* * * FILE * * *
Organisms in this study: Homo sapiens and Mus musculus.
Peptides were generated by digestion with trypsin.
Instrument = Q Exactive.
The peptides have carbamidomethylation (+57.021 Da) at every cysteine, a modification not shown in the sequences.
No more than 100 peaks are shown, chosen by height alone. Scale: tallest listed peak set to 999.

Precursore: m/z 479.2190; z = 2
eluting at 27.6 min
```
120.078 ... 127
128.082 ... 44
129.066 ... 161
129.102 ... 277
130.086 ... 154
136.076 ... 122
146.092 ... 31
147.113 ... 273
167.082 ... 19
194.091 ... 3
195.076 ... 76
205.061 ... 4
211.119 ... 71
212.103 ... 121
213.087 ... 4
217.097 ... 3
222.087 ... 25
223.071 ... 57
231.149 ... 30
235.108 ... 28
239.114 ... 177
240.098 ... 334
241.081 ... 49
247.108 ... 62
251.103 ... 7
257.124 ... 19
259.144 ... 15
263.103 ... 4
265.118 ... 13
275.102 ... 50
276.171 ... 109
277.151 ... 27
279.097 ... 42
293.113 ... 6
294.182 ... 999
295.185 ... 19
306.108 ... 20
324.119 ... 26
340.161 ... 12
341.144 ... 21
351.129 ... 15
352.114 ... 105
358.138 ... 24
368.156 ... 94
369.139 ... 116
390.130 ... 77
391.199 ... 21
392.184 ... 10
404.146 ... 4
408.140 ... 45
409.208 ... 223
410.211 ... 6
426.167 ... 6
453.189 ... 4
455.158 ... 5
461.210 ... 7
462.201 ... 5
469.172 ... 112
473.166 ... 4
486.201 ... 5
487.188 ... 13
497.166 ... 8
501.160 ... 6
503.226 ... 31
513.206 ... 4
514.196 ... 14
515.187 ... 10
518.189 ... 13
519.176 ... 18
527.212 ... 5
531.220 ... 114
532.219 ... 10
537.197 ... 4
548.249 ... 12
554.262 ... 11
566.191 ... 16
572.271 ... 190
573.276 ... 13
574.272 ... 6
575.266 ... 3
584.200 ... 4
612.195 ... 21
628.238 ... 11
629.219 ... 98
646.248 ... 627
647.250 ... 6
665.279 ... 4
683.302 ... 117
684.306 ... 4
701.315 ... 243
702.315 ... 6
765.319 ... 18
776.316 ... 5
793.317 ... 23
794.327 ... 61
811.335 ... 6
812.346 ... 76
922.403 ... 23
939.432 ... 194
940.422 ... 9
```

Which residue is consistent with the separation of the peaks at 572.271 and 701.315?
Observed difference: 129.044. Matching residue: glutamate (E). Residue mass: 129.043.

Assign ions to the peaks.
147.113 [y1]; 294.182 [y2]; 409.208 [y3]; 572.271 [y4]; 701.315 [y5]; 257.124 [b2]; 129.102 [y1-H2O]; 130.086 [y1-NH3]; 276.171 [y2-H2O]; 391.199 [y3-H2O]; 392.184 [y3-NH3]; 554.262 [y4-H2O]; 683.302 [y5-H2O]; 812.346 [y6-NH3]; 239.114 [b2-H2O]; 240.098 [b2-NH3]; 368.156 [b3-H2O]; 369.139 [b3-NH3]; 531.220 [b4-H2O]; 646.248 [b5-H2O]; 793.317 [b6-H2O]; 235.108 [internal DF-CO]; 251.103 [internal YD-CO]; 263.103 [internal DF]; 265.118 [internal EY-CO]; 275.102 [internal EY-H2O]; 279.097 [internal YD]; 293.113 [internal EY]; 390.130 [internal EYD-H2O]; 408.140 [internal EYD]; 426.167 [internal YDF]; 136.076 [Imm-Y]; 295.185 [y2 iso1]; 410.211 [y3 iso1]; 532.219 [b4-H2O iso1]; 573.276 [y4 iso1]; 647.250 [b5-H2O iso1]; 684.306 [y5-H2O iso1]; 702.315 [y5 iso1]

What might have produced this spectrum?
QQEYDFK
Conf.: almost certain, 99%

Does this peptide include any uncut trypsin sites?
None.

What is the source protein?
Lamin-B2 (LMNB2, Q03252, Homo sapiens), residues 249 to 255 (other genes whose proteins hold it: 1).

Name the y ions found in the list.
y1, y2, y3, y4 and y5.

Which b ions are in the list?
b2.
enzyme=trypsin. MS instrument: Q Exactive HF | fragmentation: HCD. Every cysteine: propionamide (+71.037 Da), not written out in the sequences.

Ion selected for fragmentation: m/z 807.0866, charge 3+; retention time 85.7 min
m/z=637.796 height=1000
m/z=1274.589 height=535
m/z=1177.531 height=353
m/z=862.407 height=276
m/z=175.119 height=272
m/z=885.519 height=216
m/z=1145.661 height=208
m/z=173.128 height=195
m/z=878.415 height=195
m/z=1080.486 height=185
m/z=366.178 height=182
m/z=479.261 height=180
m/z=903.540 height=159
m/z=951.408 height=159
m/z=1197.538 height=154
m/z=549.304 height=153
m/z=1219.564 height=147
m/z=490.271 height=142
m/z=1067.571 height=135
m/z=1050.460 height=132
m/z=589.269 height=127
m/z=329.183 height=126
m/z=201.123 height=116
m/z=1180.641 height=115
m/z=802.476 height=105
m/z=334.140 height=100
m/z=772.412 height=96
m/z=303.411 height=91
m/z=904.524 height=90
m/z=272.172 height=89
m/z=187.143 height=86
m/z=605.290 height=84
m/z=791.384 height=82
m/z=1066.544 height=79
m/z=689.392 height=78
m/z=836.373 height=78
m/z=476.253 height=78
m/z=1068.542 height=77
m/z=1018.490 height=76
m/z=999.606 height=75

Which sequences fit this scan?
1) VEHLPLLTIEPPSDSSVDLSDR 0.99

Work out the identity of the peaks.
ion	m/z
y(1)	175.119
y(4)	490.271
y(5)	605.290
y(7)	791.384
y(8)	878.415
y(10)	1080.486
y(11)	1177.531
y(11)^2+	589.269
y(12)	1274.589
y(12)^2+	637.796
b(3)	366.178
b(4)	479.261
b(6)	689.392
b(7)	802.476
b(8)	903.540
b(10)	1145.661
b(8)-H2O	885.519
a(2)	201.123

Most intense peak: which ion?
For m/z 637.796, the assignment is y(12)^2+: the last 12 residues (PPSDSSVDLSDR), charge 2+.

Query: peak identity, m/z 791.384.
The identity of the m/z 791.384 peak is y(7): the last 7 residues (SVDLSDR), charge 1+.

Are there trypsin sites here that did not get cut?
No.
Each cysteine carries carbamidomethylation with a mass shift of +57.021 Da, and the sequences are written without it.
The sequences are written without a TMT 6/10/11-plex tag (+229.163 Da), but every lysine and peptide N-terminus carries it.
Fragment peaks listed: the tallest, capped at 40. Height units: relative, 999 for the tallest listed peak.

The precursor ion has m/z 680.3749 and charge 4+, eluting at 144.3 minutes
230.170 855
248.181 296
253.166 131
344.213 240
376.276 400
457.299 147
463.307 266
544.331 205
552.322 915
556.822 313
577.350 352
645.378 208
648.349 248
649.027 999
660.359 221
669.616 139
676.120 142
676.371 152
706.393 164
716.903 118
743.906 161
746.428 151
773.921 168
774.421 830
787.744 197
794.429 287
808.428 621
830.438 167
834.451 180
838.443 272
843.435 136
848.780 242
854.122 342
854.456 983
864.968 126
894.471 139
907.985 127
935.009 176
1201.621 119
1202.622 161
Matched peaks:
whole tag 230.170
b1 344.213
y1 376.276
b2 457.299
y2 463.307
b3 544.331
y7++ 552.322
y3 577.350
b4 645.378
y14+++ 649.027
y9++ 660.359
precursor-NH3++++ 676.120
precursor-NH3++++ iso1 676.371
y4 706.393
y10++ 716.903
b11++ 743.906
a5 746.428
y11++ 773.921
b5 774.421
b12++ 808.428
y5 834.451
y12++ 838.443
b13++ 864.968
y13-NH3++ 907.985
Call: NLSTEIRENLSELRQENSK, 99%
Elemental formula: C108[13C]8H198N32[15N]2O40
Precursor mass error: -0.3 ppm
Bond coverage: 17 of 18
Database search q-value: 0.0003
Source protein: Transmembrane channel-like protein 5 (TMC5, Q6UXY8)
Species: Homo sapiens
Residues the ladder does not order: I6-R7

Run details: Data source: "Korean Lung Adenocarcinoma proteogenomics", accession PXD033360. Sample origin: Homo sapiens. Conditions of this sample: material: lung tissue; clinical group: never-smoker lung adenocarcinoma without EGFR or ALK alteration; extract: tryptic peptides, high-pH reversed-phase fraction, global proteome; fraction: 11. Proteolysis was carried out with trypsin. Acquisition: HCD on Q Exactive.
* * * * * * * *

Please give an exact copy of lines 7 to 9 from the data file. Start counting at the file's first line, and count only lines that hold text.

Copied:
eluting at 27.6 min
```
120.078 ... 127